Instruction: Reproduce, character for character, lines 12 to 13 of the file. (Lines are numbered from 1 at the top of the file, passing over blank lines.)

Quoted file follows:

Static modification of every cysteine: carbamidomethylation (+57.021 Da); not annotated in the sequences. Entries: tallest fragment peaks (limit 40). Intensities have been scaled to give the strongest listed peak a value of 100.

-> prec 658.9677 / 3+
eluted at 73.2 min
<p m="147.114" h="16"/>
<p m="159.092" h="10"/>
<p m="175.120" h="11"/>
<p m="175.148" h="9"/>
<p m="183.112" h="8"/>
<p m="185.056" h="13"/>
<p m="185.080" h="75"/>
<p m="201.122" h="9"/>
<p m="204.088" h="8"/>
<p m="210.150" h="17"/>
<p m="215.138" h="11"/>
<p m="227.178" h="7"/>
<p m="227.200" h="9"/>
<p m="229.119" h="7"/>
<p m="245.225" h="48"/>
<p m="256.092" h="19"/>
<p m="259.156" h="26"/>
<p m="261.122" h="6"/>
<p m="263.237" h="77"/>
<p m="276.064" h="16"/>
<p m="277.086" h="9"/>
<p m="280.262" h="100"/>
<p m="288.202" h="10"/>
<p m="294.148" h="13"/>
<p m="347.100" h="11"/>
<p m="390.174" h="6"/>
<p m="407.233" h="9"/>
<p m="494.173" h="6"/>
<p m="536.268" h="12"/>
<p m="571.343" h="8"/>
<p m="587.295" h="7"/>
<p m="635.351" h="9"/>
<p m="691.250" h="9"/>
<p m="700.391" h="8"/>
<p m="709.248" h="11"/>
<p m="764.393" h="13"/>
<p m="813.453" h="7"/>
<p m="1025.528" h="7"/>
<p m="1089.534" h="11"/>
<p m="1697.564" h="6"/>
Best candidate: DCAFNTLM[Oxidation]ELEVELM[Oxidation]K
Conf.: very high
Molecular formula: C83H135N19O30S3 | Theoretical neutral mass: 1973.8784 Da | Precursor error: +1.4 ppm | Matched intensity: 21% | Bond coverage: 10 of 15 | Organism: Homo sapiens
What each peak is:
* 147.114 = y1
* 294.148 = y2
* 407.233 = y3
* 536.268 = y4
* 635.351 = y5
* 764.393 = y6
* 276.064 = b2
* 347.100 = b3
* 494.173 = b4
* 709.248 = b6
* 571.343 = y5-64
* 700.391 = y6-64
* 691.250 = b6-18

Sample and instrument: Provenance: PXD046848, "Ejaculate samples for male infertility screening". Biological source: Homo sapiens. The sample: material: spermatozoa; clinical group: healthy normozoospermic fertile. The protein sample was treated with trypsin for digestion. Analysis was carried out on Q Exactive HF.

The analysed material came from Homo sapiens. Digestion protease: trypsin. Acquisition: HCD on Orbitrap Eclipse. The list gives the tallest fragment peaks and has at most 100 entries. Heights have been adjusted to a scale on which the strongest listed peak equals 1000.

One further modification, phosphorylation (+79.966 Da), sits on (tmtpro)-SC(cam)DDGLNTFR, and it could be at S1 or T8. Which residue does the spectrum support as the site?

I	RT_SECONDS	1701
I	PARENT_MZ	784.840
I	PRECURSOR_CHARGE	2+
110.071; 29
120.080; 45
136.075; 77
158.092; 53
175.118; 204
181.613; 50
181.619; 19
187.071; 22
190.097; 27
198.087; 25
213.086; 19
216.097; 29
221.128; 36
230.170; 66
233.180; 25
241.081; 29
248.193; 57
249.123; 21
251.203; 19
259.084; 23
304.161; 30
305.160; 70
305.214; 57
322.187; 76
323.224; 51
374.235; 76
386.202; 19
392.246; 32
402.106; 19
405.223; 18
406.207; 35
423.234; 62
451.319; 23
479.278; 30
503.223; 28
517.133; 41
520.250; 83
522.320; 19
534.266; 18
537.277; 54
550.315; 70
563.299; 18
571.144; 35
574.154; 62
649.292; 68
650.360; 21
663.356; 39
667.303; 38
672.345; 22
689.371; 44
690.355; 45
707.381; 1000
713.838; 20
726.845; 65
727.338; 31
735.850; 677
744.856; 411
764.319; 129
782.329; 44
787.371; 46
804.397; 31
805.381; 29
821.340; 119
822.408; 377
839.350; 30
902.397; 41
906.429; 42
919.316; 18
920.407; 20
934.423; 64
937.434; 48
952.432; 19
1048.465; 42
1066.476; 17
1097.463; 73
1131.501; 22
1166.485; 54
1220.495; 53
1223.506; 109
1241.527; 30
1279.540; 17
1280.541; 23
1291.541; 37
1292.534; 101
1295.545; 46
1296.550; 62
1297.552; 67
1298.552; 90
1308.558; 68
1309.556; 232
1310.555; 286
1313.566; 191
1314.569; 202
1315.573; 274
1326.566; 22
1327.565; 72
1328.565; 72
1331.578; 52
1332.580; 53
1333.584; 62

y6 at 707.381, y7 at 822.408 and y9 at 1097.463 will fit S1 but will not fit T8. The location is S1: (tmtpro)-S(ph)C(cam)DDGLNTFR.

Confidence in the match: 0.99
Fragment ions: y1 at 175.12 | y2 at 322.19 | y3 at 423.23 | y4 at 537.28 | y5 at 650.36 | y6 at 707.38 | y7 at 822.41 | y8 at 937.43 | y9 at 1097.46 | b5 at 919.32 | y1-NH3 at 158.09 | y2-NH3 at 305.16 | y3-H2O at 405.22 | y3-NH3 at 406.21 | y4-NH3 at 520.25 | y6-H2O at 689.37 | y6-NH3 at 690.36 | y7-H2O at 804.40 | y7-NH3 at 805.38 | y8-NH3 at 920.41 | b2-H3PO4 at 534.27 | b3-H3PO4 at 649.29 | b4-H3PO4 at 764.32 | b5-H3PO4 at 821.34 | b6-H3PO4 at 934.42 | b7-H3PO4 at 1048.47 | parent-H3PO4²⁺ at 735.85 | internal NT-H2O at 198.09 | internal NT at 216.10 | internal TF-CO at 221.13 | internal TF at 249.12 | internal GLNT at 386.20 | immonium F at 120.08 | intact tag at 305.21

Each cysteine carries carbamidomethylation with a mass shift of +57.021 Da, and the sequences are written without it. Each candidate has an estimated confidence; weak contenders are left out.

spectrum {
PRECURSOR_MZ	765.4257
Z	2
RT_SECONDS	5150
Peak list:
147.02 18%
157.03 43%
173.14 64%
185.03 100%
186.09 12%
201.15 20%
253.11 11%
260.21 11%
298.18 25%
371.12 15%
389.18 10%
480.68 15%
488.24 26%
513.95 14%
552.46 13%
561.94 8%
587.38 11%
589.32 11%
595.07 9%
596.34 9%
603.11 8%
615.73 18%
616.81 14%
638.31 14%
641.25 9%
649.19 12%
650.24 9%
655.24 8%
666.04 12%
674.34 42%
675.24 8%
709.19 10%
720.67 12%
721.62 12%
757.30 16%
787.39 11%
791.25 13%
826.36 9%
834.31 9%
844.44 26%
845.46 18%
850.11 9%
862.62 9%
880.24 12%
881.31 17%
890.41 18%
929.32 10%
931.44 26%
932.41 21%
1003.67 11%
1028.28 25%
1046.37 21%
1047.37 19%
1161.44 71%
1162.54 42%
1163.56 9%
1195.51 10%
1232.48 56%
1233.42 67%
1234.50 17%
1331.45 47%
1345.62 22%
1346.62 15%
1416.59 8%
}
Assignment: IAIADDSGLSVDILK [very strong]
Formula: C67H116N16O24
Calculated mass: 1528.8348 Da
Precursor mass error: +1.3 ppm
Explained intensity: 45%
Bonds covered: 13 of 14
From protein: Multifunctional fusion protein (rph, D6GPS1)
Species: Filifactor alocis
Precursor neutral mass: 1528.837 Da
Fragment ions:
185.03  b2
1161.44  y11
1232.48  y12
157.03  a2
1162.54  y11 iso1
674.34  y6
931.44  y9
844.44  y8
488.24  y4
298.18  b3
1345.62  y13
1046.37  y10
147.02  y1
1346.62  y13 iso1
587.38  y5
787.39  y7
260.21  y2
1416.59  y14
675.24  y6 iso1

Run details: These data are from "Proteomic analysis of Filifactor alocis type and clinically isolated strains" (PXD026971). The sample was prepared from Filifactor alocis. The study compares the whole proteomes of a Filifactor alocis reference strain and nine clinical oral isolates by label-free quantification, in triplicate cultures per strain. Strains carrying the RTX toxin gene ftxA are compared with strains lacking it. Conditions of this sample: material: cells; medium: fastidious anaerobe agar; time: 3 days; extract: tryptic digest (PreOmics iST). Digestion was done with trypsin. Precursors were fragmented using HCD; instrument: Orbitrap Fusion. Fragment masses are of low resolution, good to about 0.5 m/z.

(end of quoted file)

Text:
<p m="204.088" h="8"/>
<p m="210.150" h="17"/>